The Samsung Lions, the reigning South Korean baseball champions, have announced that they will let their free-agent-to-be closer Oh Seung-hwan test foreign waters this offseason.
The Lions made the announcement late Tuesday, four days after they claimed their third straight Korean Series championship in the Korea Baseball Organization (KBO).
Their decision will allow the right-hander to be posted for an auction among interested Major League Baseball (MLB) clubs, or to negotiate and sign with a Nippon Professional Baseball (NPB) club in Japan on a loan deal, the kind of which is often seen in football.
After completing his equivalent of eight full seasons in the league, Oh, at 31 and already the KBO's all-time saves leader with 277, is eligible for conditional free agency this winter.
Such a free agent can sign with any KBO team he wishes, but needs his team's approval to play in a foreign league.
Now that Oh has received the go-ahead to test foreign markets, he must not exercise his right to join a KBO team.
In order for pitchers to become free agents in the KBO, those who come to the league out of four-year colleges, like Oh, must throw at least two-thirds of the minimum number of innings required over eight seasons. The requirement is nine years for those who joined the league out of high school.
The minimum number of innings equals the number of games in a season. The KBO teams each played 128 games in 2013.
Oh joined the Lions in 2005 and he completed his ninth season in 2013. He only pitched 14 innings in his injury-plagued 2010 season, which didn't count as a full season under the free agency rule.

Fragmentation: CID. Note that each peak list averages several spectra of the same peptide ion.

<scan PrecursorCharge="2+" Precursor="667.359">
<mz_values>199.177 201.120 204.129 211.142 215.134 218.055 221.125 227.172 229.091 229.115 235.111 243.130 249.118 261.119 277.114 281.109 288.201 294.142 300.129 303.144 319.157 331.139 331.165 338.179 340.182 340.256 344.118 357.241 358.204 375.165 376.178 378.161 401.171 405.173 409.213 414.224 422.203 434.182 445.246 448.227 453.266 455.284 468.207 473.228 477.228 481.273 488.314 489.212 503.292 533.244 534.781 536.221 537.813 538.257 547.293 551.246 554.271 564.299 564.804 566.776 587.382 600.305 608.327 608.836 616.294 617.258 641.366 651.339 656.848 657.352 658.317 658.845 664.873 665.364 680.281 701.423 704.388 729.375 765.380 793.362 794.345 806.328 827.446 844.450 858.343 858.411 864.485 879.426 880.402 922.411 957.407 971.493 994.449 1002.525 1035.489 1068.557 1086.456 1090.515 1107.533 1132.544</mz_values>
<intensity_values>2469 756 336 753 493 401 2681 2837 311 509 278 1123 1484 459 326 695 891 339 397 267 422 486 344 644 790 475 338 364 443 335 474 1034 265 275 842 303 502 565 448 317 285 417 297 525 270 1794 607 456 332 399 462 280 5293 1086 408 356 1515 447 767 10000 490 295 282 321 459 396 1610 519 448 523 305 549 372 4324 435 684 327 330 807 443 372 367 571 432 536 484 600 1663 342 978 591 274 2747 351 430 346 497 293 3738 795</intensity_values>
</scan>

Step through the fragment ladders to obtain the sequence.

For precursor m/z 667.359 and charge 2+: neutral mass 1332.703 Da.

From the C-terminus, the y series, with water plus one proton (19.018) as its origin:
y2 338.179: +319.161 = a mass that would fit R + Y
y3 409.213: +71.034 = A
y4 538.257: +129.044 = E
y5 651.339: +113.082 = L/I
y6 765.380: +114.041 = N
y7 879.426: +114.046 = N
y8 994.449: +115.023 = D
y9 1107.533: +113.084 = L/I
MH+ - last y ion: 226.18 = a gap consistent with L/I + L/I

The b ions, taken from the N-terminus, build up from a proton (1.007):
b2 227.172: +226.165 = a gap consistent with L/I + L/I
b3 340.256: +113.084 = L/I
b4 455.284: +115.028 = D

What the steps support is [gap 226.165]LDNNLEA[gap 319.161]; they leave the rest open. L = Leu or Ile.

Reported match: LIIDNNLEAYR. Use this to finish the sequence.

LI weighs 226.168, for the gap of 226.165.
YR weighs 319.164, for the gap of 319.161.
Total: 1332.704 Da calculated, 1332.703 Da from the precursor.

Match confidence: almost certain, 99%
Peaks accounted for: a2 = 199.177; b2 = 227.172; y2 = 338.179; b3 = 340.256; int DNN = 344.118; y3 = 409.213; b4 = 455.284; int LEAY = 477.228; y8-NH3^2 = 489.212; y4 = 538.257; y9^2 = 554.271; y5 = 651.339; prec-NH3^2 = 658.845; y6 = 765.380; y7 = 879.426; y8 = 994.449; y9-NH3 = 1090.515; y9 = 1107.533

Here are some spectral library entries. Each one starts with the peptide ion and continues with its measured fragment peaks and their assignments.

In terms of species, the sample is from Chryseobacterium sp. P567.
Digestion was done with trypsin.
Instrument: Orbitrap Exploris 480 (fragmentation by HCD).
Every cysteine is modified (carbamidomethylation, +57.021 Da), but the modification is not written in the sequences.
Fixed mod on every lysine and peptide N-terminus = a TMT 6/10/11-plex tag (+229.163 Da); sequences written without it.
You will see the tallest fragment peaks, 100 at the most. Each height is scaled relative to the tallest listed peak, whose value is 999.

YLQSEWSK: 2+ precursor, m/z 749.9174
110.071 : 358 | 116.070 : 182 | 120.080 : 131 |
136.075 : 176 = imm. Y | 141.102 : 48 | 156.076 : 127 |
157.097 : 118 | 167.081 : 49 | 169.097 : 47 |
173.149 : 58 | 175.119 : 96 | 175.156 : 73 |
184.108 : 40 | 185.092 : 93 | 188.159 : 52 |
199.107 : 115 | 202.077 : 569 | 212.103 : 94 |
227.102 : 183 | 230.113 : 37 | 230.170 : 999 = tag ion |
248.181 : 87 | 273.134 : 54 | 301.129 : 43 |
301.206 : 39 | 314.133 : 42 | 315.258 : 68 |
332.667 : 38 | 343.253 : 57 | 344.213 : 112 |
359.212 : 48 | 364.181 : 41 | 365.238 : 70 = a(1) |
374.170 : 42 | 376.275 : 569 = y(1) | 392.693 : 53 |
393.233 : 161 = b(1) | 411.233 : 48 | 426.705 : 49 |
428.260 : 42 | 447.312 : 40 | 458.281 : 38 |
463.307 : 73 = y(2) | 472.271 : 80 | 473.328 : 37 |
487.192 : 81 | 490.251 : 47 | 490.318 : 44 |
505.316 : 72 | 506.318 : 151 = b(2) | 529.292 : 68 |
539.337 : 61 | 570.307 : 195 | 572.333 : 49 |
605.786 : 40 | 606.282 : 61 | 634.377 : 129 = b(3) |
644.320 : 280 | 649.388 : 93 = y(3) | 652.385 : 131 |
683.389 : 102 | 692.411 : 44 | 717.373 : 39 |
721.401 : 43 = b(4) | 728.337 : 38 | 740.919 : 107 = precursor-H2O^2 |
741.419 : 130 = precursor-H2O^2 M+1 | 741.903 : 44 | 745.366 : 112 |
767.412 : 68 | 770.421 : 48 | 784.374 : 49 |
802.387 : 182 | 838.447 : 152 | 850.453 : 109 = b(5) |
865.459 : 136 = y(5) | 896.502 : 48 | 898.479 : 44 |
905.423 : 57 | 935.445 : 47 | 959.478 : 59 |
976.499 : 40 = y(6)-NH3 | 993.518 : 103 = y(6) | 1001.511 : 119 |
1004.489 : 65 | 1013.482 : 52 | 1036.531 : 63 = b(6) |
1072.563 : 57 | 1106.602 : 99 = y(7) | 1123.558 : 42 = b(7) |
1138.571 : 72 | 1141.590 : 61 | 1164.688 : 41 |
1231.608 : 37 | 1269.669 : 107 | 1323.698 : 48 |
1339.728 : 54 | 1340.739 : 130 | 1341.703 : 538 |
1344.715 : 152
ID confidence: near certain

KBO players can also try to sign with foreign clubs after completing seven full seasons here, as long as their teams give the green light. After the 2012 season, Oh had met the eligibility requirement, but the Lions refused to let him walk, on the grounds that they needed their closer to contend for another title.
Last year, left-handed pitcher Ryu Hyun-jin signed with the Los Angeles Dodgers via posting after his KBO team, the Hanwha Eagles, allowed him to leave after seven seasons in South Korea.
Now that the Lions have won another championship, they have finally decided to grant their dominant closer his wish.
Since his debut in 2005, Oh has been a pillar of the Lions'
vaunted bullpen, helping them win five championships. He was voted the Korean Series MVP in 2005 and 2011, and holds the all-time postseason saves record with 13.
The hard-throwing right-hander also possesses the league's single-season saves record with 47, which he set in 2006 and matched in 2011.
In 510 1/3 career innings, Oh has fanned 625 batters while walking 120. He has a career ERA of 1.69, and a win-loss record of 28-13.
He led the KBO in saves in five different seasons, more than any other closer.
Oh has represented South Korea at the World Baseball Classic in 2006, 2009 and 2013, the Asian Games in 2006 and the Olympic Games in 2008.
He mostly relies on his heavy fastball, which has a late life and can reach 157 kilometers per hour (97 miles per hour). He throws an occasional slider and curve.
For most of 2013, Oh's destination for next season had been a subject of intense media speculation. Samsung's games often drew several MLB and NPB scouts but they sometimes left the stadium without having seen Oh pitch, because he would only enter games in save situations.
Should Oh be posted, an MLB team with the highest bid in the auction will win the right to negotiate with him for 30 days. If Oh signs, the Lions will pocket the bid money.
If Oh inks a deal with an NBP team, the Lions will receive a transfer fee because Oh is not an unrestricted free agent and required the Lions' approval to leave the KBO.
According to Oh's agent, Kim Dong-wook, the Lions' decision will speed up the player's pursuit of his dreams of pitching overseas.
"Without Samsung's approval, we haven't had concrete offers,"
Kim said. "From now on, we will be seeking to contact teams that are interested in Oh Seung-hwan."
Kim added that the decision on whether to play in MLB or NPB could be reached by the end of November. (Yonhap News)